Attention! BrainGPT can read your mind
Vita gazette – BrainGPT systems have become portable. Scientists have developed the world’s first artificial intelligence that can read minds and convert brain waves into texts. This artificial intelligence, which works with a visor covered in sensors, observes certain electrical activities in the brain of the person wearing the visor. At the same time, ıt thinks and converts them into words.
Scientists at the Sydney University of Technology have developed the world’s first artificial intelligence that can read minds and convert brain waves into text. They presented their results at NeurIPS 2023, which took place this week in the US. Western Sydney University’s ICNS team collaborated with partners across the neuromorphic field in developing this ground-breaking project, with researchers from the University of Sydney, the University of Melbourne, and the University of Aachen, Germany.
High-performance portable multichannel wireless EEG acquisition systems can read the minds of willing volunteers. Moreover, brain signals can be converted not just into text but also into speech and expressions that can be rendered using a digital avatar. And these breakthroughs will help people who would otherwise be unable to communicate.
This artificial intelligence, which works with a visor covered in sensors, observes certain electrical activities in the brain of the person wearing the visor. At the same time, ıt thinks and converts them into words. The team that developed this revolutionary artificial intelligence says the invention represents an important step towards treating patients who cannot speak due to stroke or paralysis.
Thought-to-text conversion relies on associating patterns of brain activity with particular words and phrases. And there are a few ways of gathering that information. Notably, the University of Technology Sydney (UTS) team has performed the thought-to-text conversion using a non-invasive headset with dry electrodes that sit over the wearer’s hair.
The wearable EEG measurement device used in their BrainGPT system transmits its 24-bit high-resolution sampled signals, which can be gathered from up to 64 channels via Wi-Fi and features a Cortex-M4 microcontroller.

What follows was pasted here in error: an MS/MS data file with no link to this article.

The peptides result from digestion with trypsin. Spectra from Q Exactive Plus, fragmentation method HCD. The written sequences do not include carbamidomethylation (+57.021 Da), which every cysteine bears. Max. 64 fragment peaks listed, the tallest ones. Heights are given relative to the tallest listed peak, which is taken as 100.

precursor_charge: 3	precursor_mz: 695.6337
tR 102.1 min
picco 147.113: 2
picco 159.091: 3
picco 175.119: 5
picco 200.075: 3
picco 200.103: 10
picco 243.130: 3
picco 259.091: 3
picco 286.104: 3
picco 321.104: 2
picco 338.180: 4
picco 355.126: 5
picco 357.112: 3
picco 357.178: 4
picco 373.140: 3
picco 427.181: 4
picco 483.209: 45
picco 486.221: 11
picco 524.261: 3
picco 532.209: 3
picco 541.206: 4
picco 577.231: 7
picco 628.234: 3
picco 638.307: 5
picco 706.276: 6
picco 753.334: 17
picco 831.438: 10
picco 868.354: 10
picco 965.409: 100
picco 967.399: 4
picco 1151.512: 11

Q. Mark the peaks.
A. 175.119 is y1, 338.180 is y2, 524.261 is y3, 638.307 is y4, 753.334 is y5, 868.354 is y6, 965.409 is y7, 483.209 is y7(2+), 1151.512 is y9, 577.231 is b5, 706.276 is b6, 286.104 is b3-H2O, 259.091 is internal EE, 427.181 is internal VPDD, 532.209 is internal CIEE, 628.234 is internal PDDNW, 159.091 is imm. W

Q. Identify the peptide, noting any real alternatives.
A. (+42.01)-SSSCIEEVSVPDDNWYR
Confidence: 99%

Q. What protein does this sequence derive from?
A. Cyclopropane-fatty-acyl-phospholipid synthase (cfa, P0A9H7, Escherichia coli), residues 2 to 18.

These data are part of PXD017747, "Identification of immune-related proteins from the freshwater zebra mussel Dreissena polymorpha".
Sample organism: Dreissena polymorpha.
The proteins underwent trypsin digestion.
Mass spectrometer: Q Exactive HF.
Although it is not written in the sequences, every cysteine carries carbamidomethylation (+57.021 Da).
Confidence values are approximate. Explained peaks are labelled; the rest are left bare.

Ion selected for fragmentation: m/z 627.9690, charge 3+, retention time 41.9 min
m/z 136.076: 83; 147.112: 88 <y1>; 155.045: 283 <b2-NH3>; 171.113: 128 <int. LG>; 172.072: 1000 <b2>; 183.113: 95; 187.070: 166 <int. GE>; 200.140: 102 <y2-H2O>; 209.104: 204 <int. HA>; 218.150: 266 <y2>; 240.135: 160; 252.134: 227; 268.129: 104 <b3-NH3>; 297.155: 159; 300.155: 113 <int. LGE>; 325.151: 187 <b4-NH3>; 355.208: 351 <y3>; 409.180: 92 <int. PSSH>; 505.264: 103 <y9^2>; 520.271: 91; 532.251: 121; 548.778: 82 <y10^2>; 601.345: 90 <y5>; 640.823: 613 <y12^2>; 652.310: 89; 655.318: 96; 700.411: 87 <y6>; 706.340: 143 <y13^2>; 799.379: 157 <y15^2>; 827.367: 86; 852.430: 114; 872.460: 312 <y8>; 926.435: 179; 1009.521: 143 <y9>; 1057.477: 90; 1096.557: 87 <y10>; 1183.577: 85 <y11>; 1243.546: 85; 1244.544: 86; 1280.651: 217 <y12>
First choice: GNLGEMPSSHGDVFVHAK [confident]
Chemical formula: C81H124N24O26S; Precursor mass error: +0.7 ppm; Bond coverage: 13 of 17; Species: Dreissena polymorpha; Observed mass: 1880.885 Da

One step ahead
Volunteers used to lie inside an FMRI machine and listen to podcasts before large language models (LLMs) could decode their thoughts. But not anymore. Portable, high-performance multichannel wireless EEG acquisition systems are capable of brainGPT-enabled thought-to-text conversion. As a video reveals, BrainGPT can turn thoughts (measured by wearing a cap of non-invasive electrodes) into words (shown on a screen). Historically, brain-computer interfaces with high signal quality have been heavy and oversized, but researchers have shown that it’s possible to build a portable setup. Speech recognition systems need to be trained for hours by each user before they generate sensible results, whereas today, they work well straight out of the box.
A few steps later
The team reports that the translation accuracy score is currently around 40% on BLEU-1, a scale between zero and one used to compare the similarity of machine-generated results to high-quality references.
Modern speech recognition systems have BLEU-1 scores closer to 90%. And while it’s clear that the brain’s GPT system has some way to go, it’s worth recalling. Considering the progress made by a raft of neurotech start-ups, the prospects for thought-to-text conversion are very bright. Already, companies are using relatively crude brain wave measurements to inform users about their performance levels and alertness.
Sono stati condotti esperimenti con 29 partecipanti per testare la nuova tecnologia. Il team ha affermato che il tasso di successo dell’intelligenza artificiale è attualmente intorno al 40%, ma continua a lavorare per aumentarlo al 90%.
Professor van Schaik explained that this will lead to advances in smart devices, such as mobile phones, sensors for manufacturing and agriculture, and less power-hungry and more intelligent AI applications. It will also better understand how a healthy or diseased human brain works.
The supercomputer is aptly named DeepSouth, paying homage to IBM’s TrueNorth system, which initiated efforts to build machines simulating large networks of spiking neurons, and Deep Blue, the first computer to become a world chess champion. The name is also a nod to its geographical location.
DeepSouth will be based at Western Sydney University and is crucial to the region’s growth as a high-tech hub.